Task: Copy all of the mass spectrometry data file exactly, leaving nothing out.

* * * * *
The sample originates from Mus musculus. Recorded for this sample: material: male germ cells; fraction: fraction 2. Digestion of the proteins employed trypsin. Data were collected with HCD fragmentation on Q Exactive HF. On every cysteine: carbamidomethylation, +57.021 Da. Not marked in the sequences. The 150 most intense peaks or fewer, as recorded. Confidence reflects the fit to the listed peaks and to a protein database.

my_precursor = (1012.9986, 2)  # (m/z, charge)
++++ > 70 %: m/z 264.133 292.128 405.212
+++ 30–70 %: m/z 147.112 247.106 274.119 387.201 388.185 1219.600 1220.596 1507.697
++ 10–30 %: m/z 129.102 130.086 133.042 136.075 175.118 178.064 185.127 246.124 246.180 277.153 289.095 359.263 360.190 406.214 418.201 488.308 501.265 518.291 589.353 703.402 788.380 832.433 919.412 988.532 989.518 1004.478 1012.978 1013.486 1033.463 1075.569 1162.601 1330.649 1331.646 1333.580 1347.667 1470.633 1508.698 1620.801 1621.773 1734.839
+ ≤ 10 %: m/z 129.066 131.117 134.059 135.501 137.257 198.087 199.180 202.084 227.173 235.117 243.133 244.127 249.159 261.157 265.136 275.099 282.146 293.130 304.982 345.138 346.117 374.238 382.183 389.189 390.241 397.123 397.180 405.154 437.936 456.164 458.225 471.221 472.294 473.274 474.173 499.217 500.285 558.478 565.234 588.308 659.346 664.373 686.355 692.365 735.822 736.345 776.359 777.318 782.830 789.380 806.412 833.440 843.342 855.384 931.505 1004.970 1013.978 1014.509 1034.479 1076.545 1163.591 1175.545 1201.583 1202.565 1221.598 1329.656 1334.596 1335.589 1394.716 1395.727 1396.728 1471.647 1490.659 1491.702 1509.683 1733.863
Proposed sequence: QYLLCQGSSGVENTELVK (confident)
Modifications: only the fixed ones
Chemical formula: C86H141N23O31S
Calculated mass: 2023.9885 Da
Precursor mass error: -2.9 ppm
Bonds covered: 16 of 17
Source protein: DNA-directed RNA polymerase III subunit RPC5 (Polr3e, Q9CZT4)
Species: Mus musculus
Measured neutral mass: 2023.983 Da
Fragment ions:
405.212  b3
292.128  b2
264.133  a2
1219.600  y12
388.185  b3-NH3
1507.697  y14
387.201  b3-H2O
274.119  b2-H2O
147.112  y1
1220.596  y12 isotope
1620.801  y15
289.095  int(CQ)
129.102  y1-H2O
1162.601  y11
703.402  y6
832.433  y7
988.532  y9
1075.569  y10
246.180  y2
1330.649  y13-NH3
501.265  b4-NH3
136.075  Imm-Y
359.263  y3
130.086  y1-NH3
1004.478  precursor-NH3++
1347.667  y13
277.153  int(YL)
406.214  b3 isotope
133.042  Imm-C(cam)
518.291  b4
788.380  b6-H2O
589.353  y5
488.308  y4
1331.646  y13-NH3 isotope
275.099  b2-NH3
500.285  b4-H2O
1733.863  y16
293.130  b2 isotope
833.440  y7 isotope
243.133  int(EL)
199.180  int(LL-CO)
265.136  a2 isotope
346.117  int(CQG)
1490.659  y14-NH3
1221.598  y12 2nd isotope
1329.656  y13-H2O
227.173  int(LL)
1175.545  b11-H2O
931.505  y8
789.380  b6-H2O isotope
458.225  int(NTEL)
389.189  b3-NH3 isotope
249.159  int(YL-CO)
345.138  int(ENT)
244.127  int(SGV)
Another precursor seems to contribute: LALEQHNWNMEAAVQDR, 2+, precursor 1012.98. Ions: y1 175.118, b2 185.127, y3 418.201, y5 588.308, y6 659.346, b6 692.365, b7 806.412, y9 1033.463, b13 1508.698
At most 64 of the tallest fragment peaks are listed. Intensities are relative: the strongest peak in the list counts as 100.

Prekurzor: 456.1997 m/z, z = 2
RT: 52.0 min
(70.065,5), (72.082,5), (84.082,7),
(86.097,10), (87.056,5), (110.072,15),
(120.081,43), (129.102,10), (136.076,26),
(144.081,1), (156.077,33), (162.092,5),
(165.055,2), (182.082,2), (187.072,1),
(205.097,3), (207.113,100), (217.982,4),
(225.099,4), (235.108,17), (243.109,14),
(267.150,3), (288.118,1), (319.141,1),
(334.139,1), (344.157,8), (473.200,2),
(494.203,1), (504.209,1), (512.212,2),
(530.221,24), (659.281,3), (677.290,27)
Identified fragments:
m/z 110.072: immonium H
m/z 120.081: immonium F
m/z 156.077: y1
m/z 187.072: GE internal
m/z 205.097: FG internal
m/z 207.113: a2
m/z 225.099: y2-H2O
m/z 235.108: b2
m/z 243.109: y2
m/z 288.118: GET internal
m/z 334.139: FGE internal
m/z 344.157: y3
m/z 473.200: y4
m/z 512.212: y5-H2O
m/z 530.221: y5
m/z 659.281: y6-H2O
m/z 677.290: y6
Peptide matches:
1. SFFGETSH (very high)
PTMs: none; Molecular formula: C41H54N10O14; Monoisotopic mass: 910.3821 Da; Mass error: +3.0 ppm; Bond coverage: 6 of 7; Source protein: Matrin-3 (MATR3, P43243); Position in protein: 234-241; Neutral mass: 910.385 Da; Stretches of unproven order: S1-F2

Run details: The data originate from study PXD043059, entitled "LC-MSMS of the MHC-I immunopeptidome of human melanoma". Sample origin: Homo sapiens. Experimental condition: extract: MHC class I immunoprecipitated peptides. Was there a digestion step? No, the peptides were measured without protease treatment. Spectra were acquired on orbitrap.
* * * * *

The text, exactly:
The sample originates from Mus musculus. Recorded for this sample: material: male germ cells; fraction: fraction 2. Digestion of the proteins employed trypsin. Data were collected with HCD fragmentation on Q Exactive HF. On every cysteine: carbamidomethylation, +57.021 Da. Not marked in the sequences. The 150 most intense peaks or fewer, as recorded. Confidence reflects the fit to the listed peaks and to a protein database.

my_precursor = (1012.9986, 2)  # (m/z, charge)
++++ > 70 %: m/z 264.133 292.128 405.212
+++ 30–70 %: m/z 147.112 247.106 274.119 387.201 388.185 1219.600 1220.596 1507.697
++ 10–30 %: m/z 129.102 130.086 133.042 136.075 175.118 178.064 185.127 246.124 246.180 277.153 289.095 359.263 360.190 406.214 418.201 488.308 501.265 518.291 589.353 703.402 788.380 832.433 919.412 988.532 989.518 1004.478 1012.978 1013.486 1033.463 1075.569 1162.601 1330.649 1331.646 1333.580 1347.667 1470.633 1508.698 1620.801 1621.773 1734.839
+ ≤ 10 %: m/z 129.066 131.117 134.059 135.501 137.257 198.087 199.180 202.084 227.173 235.117 243.133 244.127 249.159 261.157 265.136 275.099 282.146 293.130 304.982 345.138 346.117 374.238 382.183 389.189 390.241 397.123 397.180 405.154 437.936 456.164 458.225 471.221 472.294 473.274 474.173 499.217 500.285 558.478 565.234 588.308 659.346 664.373 686.355 692.365 735.822 736.345 776.359 777.318 782.830 789.380 806.412 833.440 843.342 855.384 931.505 1004.970 1013.978 1014.509 1034.479 1076.545 1163.591 1175.545 1201.583 1202.565 1221.598 1329.656 1334.596 1335.589 1394.716 1395.727 1396.728 1471.647 1490.659 1491.702 1509.683 1733.863
Proposed sequence: QYLLCQGSSGVENTELVK (confident)
Modifications: only the fixed ones
Chemical formula: C86H141N23O31S
Calculated mass: 2023.9885 Da
Precursor mass error: -2.9 ppm
Bonds covered: 16 of 17
Source protein: DNA-directed RNA polymerase III subunit RPC5 (Polr3e, Q9CZT4)
Species: Mus musculus
Measured neutral mass: 2023.983 Da
Fragment ions:
405.212  b3
292.128  b2
264.133  a2
1219.600  y12
388.185  b3-NH3
1507.697  y14
387.201  b3-H2O
274.119  b2-H2O
147.112  y1
1220.596  y12 isotope
1620.801  y15
289.095  int(CQ)
129.102  y1-H2O
1162.601  y11
703.402  y6
832.433  y7
988.532  y9
1075.569  y10
246.180  y2
1330.649  y13-NH3
501.265  b4-NH3
136.075  Imm-Y
359.263  y3
130.086  y1-NH3
1004.478  precursor-NH3++
1347.667  y13
277.153  int(YL)
406.214  b3 isotope
133.042  Imm-C(cam)
518.291  b4
788.380  b6-H2O
589.353  y5
488.308  y4
1331.646  y13-NH3 isotope
275.099  b2-NH3
500.285  b4-H2O
1733.863  y16
293.130  b2 isotope
833.440  y7 isotope
243.133  int(EL)
199.180  int(LL-CO)
265.136  a2 isotope
346.117  int(CQG)
1490.659  y14-NH3
1221.598  y12 2nd isotope
1329.656  y13-H2O
227.173  int(LL)
1175.545  b11-H2O
931.505  y8
789.380  b6-H2O isotope
458.225  int(NTEL)
389.189  b3-NH3 isotope
249.159  int(YL-CO)
345.138  int(ENT)
244.127  int(SGV)
Another precursor seems to contribute: LALEQHNWNMEAAVQDR, 2+, precursor 1012.98. Ions: y1 175.118, b2 185.127, y3 418.201, y5 588.308, y6 659.346, b6 692.365, b7 806.412, y9 1033.463, b13 1508.698
At most 64 of the tallest fragment peaks are listed. Intensities are relative: the strongest peak in the list counts as 100.

Prekurzor: 456.1997 m/z, z = 2
RT: 52.0 min
(70.065,5), (72.082,5), (84.082,7),
(86.097,10), (87.056,5), (110.072,15),
(120.081,43), (129.102,10), (136.076,26),
(144.081,1), (156.077,33), (162.092,5),
(165.055,2), (182.082,2), (187.072,1),
(205.097,3), (207.113,100), (217.982,4),
(225.099,4), (235.108,17), (243.109,14),
(267.150,3), (288.118,1), (319.141,1),
(334.139,1), (344.157,8), (473.200,2),
(494.203,1), (504.209,1), (512.212,2),
(530.221,24), (659.281,3), (677.290,27)
Identified fragments:
m/z 110.072: immonium H
m/z 120.081: immonium F
m/z 156.077: y1
m/z 187.072: GE internal
m/z 205.097: FG internal
m/z 207.113: a2
m/z 225.099: y2-H2O
m/z 235.108: b2
m/z 243.109: y2
m/z 288.118: GET internal
m/z 334.139: FGE internal
m/z 344.157: y3
m/z 473.200: y4
m/z 512.212: y5-H2O
m/z 530.221: y5
m/z 659.281: y6-H2O
m/z 677.290: y6
Peptide matches:
1. SFFGETSH (very high)
PTMs: none; Molecular formula: C41H54N10O14; Monoisotopic mass: 910.3821 Da; Mass error: +3.0 ppm; Bond coverage: 6 of 7; Source protein: Matrin-3 (MATR3, P43243); Position in protein: 234-241; Neutral mass: 910.385 Da; Stretches of unproven order: S1-F2

Run details: The data originate from study PXD043059, entitled "LC-MSMS of the MHC-I immunopeptidome of human melanoma". Sample origin: Homo sapiens. Experimental condition: extract: MHC class I immunoprecipitated peptides. Was there a digestion step? No, the peptides were measured without protease treatment. Spectra were acquired on orbitrap.